There’s been a lot of tension between authors and bloggers over what bloggers say on their blogs. There hasn’t been a major blow-up recently, but it’s something that’s been on my mind because hundreds of book bloggers post at least once every single day, and sometimes the content within those posts isn’t something the writers would say in real life.
Blogging is hard; I get that. For smaller-name bloggers, it’s hard to get started. It’s hard to stay motivated. It’s hard to continue finding fresh content. It’s hard to try to make a name for yourself in the never-ending expanse that is the blogosphere.
And that is just blogging.
I won’t even go into running blog tours, corresponding with authors, staying up-to-date on information, making graphics, dealing with technical stuff and all the while juggling school, friends, family, work and life at large.
For me, at least, when I really don’t want to blog, I read other people’s blogs or reviews. I just read. In order to stay sane while blogging, you have to remember why you started blogging in the first place.
It was during one of these times that I ran into yet another hilariously critical review. I’m not going to name any names, but this is a blogger who consistently delivers content that is spot-on, critical and funny. Except it’s funny in a way that degrades and shames the author. I swear I’m not trying to break the mood here, but there’s only one quote I can think of that fits this kind of situation:
In many ways, the work of a critic is easy. We risk very little yet enjoy a position over those who offer up their work and their selves to our judgment. We thrive on negative criticism, which is fun to write and to read. But the bitter truth we critics must face, is that in the grand scheme of things, the average piece of junk is probably more meaningful than our criticism designating it so.
– Anton Ego, Ratatouille
In many ways, the work of a reviewer is easy, but I know too many bloggers who don’t really think about the author when they write their reviews. Now, I’m all for freedom of speech and all that goodness. What I’m not for is destroying an artist while trying to display your opinion.
There are bloggers who are right when they say what they say. Sure, what was the author thinking? Sure, the characters made really dumb moves. But to highlight reviews with curse words and gifs all over the place is really unnecessary. It does make the average review a little more entertaining to read, but while the blogger is right, they’re wrong at the same time. I can’t understand why saying something utterly degrading and deprecating is acceptable on the Internet but not in real life.
Some bloggers justify what they do by saying that they’re talking about the book, not the author. In my experience (and I could be wrong about some people), artists make art as a way of trying to relate to the world. In some cases, it could be a way for them to understand themselves or help others understand themselves. In many ways, blogging about art is very personal to the artist, and that’s something a lot of writers can relate to.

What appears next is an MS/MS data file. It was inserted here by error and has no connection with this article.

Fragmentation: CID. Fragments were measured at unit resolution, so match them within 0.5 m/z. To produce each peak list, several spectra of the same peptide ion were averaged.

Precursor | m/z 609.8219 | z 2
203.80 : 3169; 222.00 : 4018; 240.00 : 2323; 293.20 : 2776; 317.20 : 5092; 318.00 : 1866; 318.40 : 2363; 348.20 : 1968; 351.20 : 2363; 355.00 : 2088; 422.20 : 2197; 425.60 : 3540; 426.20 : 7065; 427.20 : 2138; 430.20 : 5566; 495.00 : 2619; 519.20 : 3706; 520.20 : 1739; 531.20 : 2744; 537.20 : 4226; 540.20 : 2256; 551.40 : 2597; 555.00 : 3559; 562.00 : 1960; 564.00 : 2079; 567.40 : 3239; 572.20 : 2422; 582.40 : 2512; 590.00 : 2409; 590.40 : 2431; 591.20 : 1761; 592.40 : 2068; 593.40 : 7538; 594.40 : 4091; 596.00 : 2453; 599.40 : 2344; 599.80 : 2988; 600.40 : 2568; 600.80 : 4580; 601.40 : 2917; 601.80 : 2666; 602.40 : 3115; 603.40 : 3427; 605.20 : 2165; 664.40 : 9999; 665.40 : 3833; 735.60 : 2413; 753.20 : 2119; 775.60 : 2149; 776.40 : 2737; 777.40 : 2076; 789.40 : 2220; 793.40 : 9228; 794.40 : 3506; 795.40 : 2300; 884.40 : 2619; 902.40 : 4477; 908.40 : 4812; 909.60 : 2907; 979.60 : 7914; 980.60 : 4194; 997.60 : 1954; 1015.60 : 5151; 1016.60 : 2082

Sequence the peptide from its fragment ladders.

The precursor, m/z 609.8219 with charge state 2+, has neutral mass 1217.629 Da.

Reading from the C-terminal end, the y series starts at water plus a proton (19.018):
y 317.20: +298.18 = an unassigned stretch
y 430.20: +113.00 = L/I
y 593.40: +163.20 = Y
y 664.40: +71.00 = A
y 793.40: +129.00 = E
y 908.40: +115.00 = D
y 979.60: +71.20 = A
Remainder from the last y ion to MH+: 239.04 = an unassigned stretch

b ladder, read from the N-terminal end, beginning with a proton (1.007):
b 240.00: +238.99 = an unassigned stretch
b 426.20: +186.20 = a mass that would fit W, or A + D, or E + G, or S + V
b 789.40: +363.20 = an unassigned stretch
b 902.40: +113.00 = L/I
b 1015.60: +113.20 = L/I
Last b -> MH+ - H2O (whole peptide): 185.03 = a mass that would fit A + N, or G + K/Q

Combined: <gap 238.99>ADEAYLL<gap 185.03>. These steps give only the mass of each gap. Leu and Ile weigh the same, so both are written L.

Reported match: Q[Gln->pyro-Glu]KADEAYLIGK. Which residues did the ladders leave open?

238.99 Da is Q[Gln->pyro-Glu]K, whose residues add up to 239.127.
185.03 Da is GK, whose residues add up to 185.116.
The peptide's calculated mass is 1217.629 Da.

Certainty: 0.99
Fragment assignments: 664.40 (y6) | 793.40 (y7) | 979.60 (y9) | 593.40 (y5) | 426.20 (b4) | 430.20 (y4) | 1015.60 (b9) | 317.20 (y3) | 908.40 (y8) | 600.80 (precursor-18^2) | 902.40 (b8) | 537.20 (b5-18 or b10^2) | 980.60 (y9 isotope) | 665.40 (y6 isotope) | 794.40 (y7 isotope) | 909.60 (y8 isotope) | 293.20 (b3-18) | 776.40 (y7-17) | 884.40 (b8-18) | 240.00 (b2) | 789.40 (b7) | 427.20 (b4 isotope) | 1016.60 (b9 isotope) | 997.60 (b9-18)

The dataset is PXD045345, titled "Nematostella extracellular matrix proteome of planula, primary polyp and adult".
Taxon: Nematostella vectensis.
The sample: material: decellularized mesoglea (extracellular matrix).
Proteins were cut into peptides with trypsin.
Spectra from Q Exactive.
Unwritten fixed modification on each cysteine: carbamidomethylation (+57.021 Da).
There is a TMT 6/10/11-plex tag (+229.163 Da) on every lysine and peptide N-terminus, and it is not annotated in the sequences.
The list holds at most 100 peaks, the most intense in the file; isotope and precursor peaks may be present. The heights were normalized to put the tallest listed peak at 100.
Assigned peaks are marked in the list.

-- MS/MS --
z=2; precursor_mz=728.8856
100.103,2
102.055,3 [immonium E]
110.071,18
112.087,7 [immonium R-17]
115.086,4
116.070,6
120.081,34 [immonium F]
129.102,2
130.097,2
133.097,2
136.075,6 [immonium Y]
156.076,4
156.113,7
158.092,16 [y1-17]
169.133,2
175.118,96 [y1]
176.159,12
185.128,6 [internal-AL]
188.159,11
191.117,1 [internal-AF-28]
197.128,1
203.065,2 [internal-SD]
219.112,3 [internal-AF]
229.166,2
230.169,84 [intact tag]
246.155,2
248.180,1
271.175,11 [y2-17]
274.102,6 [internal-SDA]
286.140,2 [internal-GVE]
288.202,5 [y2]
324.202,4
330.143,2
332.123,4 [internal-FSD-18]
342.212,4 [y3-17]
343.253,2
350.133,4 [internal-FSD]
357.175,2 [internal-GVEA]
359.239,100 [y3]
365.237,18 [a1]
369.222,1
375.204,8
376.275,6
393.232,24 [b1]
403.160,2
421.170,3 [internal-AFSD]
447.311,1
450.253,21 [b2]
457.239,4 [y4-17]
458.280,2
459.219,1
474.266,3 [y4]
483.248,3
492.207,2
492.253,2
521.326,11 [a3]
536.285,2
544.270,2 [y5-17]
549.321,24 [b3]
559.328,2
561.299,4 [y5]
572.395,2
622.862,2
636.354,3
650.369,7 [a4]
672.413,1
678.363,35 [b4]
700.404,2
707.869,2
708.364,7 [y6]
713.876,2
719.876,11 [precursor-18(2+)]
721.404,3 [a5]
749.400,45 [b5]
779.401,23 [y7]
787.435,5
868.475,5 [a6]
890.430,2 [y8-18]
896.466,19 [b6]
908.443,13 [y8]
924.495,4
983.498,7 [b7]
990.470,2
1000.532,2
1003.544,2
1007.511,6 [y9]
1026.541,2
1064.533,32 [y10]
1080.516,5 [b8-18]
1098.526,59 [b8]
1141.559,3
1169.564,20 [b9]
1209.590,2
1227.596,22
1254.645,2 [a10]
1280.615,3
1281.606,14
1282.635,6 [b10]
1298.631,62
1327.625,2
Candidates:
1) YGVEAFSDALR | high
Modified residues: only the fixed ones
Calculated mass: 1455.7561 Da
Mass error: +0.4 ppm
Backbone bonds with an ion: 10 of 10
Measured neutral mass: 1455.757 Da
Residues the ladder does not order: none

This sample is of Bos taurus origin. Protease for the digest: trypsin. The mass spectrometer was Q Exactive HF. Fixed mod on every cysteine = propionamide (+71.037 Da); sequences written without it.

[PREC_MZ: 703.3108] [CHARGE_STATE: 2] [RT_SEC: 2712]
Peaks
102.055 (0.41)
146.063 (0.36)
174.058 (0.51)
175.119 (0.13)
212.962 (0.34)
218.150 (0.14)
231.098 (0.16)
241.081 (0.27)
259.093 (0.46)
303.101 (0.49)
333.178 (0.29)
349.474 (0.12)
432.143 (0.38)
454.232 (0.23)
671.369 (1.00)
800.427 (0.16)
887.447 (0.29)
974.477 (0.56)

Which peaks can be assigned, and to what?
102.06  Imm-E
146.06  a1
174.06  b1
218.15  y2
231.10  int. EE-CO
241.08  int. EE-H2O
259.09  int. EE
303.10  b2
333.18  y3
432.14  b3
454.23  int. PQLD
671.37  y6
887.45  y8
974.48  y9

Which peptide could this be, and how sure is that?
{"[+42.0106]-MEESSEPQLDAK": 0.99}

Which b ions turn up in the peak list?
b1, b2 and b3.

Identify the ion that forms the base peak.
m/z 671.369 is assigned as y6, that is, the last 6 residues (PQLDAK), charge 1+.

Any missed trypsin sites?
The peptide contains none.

I can’t completely say that I’m free from my own accusations as well. I understand the blogger’s point of view, and in many of my early reviews I didn’t really pay attention to the authors I was blogging about. I have since edited or deleted those reviews and tried to reach out to the authors who read them.
As a blogger, I can’t help but admire the bloggers who are able to reach into a book and catch every little mistake, then make judgements about the book and its author (all the while backing up everything they say with passages for evidence). However, doing so often means going too far in reviewing.
I won’t say that I haven’t had my fair share of anger towards authors either. Too often, bloggers and authors don’t understand what the other side is like. That being said, I do want to mention that authors should keep in mind that bloggers (most of the time) don’t really mean what they’re saying in a personal aspect. Just because a blogger hated a book doesn’t mean that they hate the author. I’m good friends with authors who wrote books that I hated; that doesn’t mean I hate them, and they know that.
It’s always a difficulty for me to juggle a review where lines start to become blurred. I guess what I’m saying is, authors are people too, and sometimes even when a blogger is right, they’re wrong. Honesty is the best policy, but there are some things better left unsaid or phrased differently.
What do you think? Should bloggers be responsible for how other people right react to their reviews? Leave a comment below!